Now, a new outbreak in the Democratic Republic of the Congo (DRC) is testing that knowledge — and the political will of the global community to mount a robust response.

With more than 830 deaths since August 2018, the epidemic in northeastern DRC is the second- largest recorded, behind the multi-country epidemic in West Africa. The DRC outbreak has not yet crossed international borders. Moreover, responders are applying new solutions, including a vaccine that has proved effective.

But many health experts argue that the threat is underestimated, leading to a dangerously inadequate global response.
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In the Wake of Cyclone Idai, the North Has a Climate Debt to Pay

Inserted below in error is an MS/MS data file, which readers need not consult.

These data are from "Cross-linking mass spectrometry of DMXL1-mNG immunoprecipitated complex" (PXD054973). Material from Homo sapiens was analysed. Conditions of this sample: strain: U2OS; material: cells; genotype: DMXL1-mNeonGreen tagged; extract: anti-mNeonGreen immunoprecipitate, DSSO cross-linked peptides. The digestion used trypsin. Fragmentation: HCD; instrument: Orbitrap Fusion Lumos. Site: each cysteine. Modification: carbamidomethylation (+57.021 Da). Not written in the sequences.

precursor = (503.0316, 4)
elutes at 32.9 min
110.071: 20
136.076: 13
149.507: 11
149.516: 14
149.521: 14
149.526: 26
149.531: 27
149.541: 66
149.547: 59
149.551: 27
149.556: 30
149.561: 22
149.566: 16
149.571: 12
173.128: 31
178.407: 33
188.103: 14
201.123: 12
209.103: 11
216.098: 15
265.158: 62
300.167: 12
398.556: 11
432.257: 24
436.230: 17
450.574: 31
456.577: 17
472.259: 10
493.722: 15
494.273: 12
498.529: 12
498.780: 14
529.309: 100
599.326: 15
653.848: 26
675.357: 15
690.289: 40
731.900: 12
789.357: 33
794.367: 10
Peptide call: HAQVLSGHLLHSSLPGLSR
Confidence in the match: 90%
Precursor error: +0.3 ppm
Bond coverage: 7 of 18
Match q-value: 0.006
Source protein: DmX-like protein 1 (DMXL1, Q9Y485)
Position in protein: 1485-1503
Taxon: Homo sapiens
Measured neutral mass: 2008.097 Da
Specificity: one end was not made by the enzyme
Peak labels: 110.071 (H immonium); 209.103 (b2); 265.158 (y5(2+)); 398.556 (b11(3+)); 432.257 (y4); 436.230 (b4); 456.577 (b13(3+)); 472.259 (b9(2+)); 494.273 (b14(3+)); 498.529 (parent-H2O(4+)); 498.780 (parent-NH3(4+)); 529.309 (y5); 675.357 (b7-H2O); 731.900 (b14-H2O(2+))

Foreign Policy in Focus, April 4, 2019

Weeks after Cyclone Idai struck the coast of Mozambique, near Beira, the flood waters have receded to reveal a shattered landscape.

Houses and roads were washed away; crops awaiting harvest were destroyed. Confirmed deaths number in the high hundreds across Mozambique, Zimbabwe, and Malawi, with the total still unknown. Emphasis has shifted from the rescue of survivors clinging to treetops and rooftops to provision of food, housing, and medical care for hundreds of thousands left homeless.

Even as local and international relief efforts gear up, there is a need to also focus on broader global implications. The causal connection between climate change and extreme weather events, such as Cyclone Idai, is clear. The need for climate actions in both poor and rich countries is beyond dispute. These include making the response to crises sustainable, increasing resilience to the effects of climate change through adaptation, and rapidly accelerating action to cut greenhouse emissions from fossil fuels.